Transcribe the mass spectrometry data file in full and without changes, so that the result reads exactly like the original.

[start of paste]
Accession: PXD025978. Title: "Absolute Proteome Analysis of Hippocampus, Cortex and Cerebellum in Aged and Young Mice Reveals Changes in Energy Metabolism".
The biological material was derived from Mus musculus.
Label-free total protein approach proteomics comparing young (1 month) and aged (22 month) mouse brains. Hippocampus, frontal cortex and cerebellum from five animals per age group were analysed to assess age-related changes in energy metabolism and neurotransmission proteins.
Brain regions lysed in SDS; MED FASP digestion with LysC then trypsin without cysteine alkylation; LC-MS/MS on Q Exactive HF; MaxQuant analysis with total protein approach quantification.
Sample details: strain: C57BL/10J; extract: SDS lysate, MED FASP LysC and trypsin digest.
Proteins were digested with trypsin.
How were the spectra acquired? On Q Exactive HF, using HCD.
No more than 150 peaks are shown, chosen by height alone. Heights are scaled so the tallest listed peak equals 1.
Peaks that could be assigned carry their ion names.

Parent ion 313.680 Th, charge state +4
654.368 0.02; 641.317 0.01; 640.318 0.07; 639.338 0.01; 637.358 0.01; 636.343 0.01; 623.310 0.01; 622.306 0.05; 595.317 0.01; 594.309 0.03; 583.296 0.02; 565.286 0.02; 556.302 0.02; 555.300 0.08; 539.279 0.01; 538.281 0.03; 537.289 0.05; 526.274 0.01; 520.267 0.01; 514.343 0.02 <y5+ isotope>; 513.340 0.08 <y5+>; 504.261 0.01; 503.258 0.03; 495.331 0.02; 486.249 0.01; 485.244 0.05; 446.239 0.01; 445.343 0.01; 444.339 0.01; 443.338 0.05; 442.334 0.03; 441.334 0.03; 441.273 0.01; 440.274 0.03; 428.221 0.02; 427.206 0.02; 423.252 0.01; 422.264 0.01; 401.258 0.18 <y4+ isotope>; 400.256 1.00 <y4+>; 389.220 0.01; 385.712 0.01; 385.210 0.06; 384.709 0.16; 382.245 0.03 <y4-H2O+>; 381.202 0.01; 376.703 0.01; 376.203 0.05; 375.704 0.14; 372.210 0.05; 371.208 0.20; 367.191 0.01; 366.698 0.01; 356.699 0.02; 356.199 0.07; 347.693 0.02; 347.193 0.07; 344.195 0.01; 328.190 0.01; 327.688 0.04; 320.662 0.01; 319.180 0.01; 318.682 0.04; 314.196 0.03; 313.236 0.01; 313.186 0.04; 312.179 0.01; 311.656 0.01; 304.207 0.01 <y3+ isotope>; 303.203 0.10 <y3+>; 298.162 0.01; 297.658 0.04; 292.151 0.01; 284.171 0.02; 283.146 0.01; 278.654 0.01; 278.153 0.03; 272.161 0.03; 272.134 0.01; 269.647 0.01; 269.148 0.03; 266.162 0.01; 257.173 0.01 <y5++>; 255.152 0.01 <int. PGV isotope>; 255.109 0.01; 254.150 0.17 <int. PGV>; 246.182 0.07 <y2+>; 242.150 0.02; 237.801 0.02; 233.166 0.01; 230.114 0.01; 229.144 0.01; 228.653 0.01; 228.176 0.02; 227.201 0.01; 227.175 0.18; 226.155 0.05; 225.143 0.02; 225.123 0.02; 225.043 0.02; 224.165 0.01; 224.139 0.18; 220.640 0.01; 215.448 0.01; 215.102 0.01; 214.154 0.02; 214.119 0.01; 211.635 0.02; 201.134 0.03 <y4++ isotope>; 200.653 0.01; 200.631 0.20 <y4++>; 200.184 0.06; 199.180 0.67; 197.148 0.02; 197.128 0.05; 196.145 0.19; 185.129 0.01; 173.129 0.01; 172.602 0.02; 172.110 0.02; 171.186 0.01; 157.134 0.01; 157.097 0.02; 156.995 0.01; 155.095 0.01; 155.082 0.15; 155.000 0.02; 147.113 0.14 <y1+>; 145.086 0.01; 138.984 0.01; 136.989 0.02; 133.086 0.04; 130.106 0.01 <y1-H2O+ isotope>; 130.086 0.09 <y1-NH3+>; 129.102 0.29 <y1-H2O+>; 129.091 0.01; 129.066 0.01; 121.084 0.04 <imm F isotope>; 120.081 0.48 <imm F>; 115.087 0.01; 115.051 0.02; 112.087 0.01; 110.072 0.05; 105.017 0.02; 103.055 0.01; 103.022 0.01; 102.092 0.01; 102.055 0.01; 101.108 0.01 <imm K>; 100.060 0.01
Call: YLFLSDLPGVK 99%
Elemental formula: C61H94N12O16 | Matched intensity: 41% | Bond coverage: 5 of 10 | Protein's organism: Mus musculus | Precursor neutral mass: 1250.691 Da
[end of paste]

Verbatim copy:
Accession: PXD025978. Title: "Absolute Proteome Analysis of Hippocampus, Cortex and Cerebellum in Aged and Young Mice Reveals Changes in Energy Metabolism".
The biological material was derived from Mus musculus.
Label-free total protein approach proteomics comparing young (1 month) and aged (22 month) mouse brains. Hippocampus, frontal cortex and cerebellum from five animals per age group were analysed to assess age-related changes in energy metabolism and neurotransmission proteins.
Brain regions lysed in SDS; MED FASP digestion with LysC then trypsin without cysteine alkylation; LC-MS/MS on Q Exactive HF; MaxQuant analysis with total protein approach quantification.
Sample details: strain: C57BL/10J; extract: SDS lysate, MED FASP LysC and trypsin digest.
Proteins were digested with trypsin.
How were the spectra acquired? On Q Exactive HF, using HCD.
No more than 150 peaks are shown, chosen by height alone. Heights are scaled so the tallest listed peak equals 1.
Peaks that could be assigned carry their ion names.

Parent ion 313.680 Th, charge state +4
654.368 0.02; 641.317 0.01; 640.318 0.07; 639.338 0.01; 637.358 0.01; 636.343 0.01; 623.310 0.01; 622.306 0.05; 595.317 0.01; 594.309 0.03; 583.296 0.02; 565.286 0.02; 556.302 0.02; 555.300 0.08; 539.279 0.01; 538.281 0.03; 537.289 0.05; 526.274 0.01; 520.267 0.01; 514.343 0.02 <y5+ isotope>; 513.340 0.08 <y5+>; 504.261 0.01; 503.258 0.03; 495.331 0.02; 486.249 0.01; 485.244 0.05; 446.239 0.01; 445.343 0.01; 444.339 0.01; 443.338 0.05; 442.334 0.03; 441.334 0.03; 441.273 0.01; 440.274 0.03; 428.221 0.02; 427.206 0.02; 423.252 0.01; 422.264 0.01; 401.258 0.18 <y4+ isotope>; 400.256 1.00 <y4+>; 389.220 0.01; 385.712 0.01; 385.210 0.06; 384.709 0.16; 382.245 0.03 <y4-H2O+>; 381.202 0.01; 376.703 0.01; 376.203 0.05; 375.704 0.14; 372.210 0.05; 371.208 0.20; 367.191 0.01; 366.698 0.01; 356.699 0.02; 356.199 0.07; 347.693 0.02; 347.193 0.07; 344.195 0.01; 328.190 0.01; 327.688 0.04; 320.662 0.01; 319.180 0.01; 318.682 0.04; 314.196 0.03; 313.236 0.01; 313.186 0.04; 312.179 0.01; 311.656 0.01; 304.207 0.01 <y3+ isotope>; 303.203 0.10 <y3+>; 298.162 0.01; 297.658 0.04; 292.151 0.01; 284.171 0.02; 283.146 0.01; 278.654 0.01; 278.153 0.03; 272.161 0.03; 272.134 0.01; 269.647 0.01; 269.148 0.03; 266.162 0.01; 257.173 0.01 <y5++>; 255.152 0.01 <int. PGV isotope>; 255.109 0.01; 254.150 0.17 <int. PGV>; 246.182 0.07 <y2+>; 242.150 0.02; 237.801 0.02; 233.166 0.01; 230.114 0.01; 229.144 0.01; 228.653 0.01; 228.176 0.02; 227.201 0.01; 227.175 0.18; 226.155 0.05; 225.143 0.02; 225.123 0.02; 225.043 0.02; 224.165 0.01; 224.139 0.18; 220.640 0.01; 215.448 0.01; 215.102 0.01; 214.154 0.02; 214.119 0.01; 211.635 0.02; 201.134 0.03 <y4++ isotope>; 200.653 0.01; 200.631 0.20 <y4++>; 200.184 0.06; 199.180 0.67; 197.148 0.02; 197.128 0.05; 196.145 0.19; 185.129 0.01; 173.129 0.01; 172.602 0.02; 172.110 0.02; 171.186 0.01; 157.134 0.01; 157.097 0.02; 156.995 0.01; 155.095 0.01; 155.082 0.15; 155.000 0.02; 147.113 0.14 <y1+>; 145.086 0.01; 138.984 0.01; 136.989 0.02; 133.086 0.04; 130.106 0.01 <y1-H2O+ isotope>; 130.086 0.09 <y1-NH3+>; 129.102 0.29 <y1-H2O+>; 129.091 0.01; 129.066 0.01; 121.084 0.04 <imm F isotope>; 120.081 0.48 <imm F>; 115.087 0.01; 115.051 0.02; 112.087 0.01; 110.072 0.05; 105.017 0.02; 103.055 0.01; 103.022 0.01; 102.092 0.01; 102.055 0.01; 101.108 0.01 <imm K>; 100.060 0.01
Call: YLFLSDLPGVK 99%
Elemental formula: C61H94N12O16 | Matched intensity: 41% | Bond coverage: 5 of 10 | Protein's organism: Mus musculus | Precursor neutral mass: 1250.691 Da